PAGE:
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Thread: Question for the "Sparkies"

  1. #1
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    Question for the "Sparkies"

    Is it acceptable to tie some low voltage under kitchen cabinet lighting to a ground fault circuit? Is it a violation of electric code?

    Thanks
    George

    Making sawdust regularly, occasionally a project is completed.

  2. #2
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    Quote Originally Posted by George Bokros View Post
    Is it acceptable to tie some low voltage under kitchen cabinet lighting to a ground fault circuit? Is it a violation of electric code?

    Thanks

    George

    What do you mean by "tie"?
    Low voltage lighting "usually" has a transformer and rectifier "box" that is powered by 120vac. It is during the installation of this "box", that the ground reference is established. All of this should be in the manufacturers installation instructions.
    You can GFCI protect it, if the electronic rectification circuit is compatible with a GFCI. Some may not be and present themselves to the GFCI as a fault while the circuit is energizing and stabilizing the DC output voltage.
    A lot of the under cabinet LED wiring I've seen has a three prong 120vac plug already on it, and plugs into a clock receptacle box in the back of a cabinet that is GFCI protected. Some is "hardwired" in and somewhere nearby is a dead front GFCI.

    Bottom line is that, yes, it can be GFCI protected if it is compatible. It may in fact have to be GFCI protected based on your local codes. There are a lot of ways to "skin this cat". It all depends.
    "The first thing you need to know, will likely be the last thing you learn." (Unknown)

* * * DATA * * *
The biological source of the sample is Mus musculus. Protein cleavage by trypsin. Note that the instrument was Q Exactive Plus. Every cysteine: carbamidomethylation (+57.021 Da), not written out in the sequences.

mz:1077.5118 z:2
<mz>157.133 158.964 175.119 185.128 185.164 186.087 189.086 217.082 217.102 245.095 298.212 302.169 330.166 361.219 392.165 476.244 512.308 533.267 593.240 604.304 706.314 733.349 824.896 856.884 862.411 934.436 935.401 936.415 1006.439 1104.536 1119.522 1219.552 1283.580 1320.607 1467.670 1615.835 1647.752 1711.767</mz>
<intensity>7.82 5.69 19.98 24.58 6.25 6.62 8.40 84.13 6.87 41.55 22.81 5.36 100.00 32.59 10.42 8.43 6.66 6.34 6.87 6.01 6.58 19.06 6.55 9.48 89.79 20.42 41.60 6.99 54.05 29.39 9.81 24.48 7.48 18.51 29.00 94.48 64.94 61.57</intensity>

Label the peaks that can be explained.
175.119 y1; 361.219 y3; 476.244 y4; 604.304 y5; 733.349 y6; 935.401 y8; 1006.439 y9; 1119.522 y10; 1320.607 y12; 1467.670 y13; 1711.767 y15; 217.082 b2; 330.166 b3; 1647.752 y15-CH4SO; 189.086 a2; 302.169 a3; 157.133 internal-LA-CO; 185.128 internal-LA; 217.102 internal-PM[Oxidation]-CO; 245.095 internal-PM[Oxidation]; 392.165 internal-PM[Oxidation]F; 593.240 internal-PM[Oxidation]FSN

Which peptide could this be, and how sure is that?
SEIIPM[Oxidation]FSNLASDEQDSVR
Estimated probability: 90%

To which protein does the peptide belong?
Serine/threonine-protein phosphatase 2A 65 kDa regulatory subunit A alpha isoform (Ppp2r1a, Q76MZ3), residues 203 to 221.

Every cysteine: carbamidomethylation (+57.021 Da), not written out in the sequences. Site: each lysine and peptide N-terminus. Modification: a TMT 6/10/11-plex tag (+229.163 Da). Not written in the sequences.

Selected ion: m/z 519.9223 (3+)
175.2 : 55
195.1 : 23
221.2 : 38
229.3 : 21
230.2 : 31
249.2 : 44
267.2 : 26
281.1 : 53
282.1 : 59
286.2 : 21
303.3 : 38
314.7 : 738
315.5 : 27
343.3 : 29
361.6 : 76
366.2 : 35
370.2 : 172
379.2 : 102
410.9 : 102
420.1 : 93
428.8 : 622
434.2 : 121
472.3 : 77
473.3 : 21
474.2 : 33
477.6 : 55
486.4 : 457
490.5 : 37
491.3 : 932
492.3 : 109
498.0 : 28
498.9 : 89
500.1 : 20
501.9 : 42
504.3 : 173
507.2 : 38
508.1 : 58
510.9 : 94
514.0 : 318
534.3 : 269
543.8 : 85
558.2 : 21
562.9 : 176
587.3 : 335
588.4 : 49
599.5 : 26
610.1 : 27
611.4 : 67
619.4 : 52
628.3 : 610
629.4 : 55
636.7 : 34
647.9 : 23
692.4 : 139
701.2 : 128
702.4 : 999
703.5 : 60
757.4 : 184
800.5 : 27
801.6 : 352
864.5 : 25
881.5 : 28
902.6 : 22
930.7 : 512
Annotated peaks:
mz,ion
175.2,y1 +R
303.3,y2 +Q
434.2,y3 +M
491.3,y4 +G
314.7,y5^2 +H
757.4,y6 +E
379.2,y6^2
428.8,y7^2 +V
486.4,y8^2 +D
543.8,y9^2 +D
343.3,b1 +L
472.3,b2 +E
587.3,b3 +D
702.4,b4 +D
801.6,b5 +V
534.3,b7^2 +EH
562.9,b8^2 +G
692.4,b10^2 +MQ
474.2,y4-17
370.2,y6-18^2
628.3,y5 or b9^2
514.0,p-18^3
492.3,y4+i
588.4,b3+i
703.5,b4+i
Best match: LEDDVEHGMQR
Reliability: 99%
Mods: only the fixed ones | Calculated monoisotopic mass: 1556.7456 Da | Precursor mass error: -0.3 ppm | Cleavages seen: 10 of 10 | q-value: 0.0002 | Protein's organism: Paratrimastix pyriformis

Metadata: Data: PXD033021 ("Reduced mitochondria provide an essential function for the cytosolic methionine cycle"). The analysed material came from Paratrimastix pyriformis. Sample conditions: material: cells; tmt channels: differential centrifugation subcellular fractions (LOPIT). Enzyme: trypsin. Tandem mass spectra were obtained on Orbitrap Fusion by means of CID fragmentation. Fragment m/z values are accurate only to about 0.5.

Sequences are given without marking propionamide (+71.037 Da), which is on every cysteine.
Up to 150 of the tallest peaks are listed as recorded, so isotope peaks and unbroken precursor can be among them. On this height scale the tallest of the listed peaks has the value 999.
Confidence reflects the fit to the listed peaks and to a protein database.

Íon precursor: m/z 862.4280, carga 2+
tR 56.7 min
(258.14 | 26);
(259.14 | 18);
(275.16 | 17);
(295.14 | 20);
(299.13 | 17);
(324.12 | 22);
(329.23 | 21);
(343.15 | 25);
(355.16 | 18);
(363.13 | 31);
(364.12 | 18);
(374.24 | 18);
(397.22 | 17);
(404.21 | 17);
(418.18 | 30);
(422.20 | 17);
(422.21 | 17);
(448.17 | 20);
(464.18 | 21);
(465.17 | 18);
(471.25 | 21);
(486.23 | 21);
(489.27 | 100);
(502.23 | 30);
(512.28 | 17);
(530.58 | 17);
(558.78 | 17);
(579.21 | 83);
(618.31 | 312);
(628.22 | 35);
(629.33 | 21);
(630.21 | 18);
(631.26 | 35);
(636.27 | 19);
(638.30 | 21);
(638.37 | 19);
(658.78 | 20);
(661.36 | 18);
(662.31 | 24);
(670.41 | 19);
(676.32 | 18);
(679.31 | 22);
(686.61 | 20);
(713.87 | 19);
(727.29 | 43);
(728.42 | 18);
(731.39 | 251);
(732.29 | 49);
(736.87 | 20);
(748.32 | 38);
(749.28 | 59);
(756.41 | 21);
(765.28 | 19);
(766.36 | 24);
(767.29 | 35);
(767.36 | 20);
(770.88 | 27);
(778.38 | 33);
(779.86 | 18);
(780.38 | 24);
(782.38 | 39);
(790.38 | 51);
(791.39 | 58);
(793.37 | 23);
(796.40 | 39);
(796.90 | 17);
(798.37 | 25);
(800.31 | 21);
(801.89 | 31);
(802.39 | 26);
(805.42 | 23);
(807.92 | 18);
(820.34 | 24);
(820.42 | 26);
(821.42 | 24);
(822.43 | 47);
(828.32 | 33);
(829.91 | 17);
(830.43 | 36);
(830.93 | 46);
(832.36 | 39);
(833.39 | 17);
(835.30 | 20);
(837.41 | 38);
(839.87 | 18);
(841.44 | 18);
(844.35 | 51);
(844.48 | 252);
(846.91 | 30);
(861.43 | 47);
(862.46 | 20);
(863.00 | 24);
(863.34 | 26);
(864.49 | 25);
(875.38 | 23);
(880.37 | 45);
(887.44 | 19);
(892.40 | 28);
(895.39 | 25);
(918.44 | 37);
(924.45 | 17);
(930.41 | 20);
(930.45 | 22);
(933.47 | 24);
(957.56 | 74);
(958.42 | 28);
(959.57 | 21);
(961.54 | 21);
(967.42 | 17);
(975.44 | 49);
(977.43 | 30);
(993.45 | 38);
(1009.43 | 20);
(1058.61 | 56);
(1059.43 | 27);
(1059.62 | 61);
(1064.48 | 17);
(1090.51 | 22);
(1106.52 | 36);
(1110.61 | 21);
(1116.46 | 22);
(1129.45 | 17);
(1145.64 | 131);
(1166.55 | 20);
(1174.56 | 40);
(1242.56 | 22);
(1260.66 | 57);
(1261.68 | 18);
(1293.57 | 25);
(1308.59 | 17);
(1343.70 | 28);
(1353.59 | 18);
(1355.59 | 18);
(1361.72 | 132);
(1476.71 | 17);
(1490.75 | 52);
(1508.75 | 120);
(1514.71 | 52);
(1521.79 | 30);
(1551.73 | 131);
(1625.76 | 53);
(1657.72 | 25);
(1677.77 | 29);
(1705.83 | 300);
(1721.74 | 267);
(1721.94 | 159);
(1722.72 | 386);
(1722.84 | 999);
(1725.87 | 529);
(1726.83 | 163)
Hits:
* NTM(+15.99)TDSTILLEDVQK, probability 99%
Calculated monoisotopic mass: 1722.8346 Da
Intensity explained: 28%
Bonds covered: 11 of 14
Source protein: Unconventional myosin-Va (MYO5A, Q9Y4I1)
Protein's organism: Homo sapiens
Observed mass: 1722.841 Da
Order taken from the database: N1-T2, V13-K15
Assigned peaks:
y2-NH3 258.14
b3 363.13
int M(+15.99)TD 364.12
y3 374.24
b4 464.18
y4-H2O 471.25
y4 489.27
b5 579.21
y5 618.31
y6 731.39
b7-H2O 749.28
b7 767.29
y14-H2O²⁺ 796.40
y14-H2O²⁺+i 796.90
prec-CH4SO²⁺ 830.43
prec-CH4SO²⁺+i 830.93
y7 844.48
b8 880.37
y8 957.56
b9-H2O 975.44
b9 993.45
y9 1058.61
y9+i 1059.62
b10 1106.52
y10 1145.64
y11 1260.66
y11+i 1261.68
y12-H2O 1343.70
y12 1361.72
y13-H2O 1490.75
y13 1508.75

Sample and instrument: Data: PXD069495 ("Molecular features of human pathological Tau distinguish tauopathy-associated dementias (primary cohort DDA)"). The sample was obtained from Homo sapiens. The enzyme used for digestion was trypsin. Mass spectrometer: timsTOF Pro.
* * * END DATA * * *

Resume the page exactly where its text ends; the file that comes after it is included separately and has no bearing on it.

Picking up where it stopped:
3. #3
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    Thanks for your response Mike. I hadn't even remembered that they require a transformer.
    George

    Making sawdust regularly, occasionally a project is completed.

  4. #4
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    The transformer hopefully is an isolation transformer so there is no relation to ground and hence little danger. This is why arc welding in the rain or under sea does not cause electrocution hazards. Same reason birds can sit on 120kv bare wires all day long.
    Bill D.

  5. #5
    You are not permitted to connect lighting to the small appliance branch circuits, a clock, & power for a gas range is about all that is allowed.

  6. #6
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    That is ridiculous. There are no electrical codes I have seen that specifically tell you what you can and can't plug into a kitchen outlet. There is obviously no enforcer there to prevent you and there is no safety risk in doing so. If you induce an overcurrent condition by accident, the breaker will open up and prevent the wire from overheating. That is what breakers are for. Of course, knowledgeable people are aware that LED lights draw so little current in comparison to something like a toaster or microwave and the effect of such a load will be negligible in most cases. Even if you run a microwave and a toaster oven from the same outlet at the same time, the breaker will open up and no damage will be done.
    Last edited by Art Mann; 03-13-2018 at 1:38 PM.

  7. #7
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    Quote Originally Posted by Art Mann View Post
    That is ridiculous. There are no electrical codes I have seen that specifically tell you what you can and can't plug into a kitchen outlet. There is obviously no enforcer there to prevent you and there is no safety risk in doing so. If you induce an overcurrent condition by accident, the breaker will open up and prevent the wire from overheating. That is what breakers are for. Of course, knowledgeable people are aware that LED lights draw so little current in comparison to something like a toaster or microwave and the effect of such a load will be negligible in most cases. Even if you run a microwave and a toaster oven from the same outlet at the same time, the breaker will open up and no damage will be done.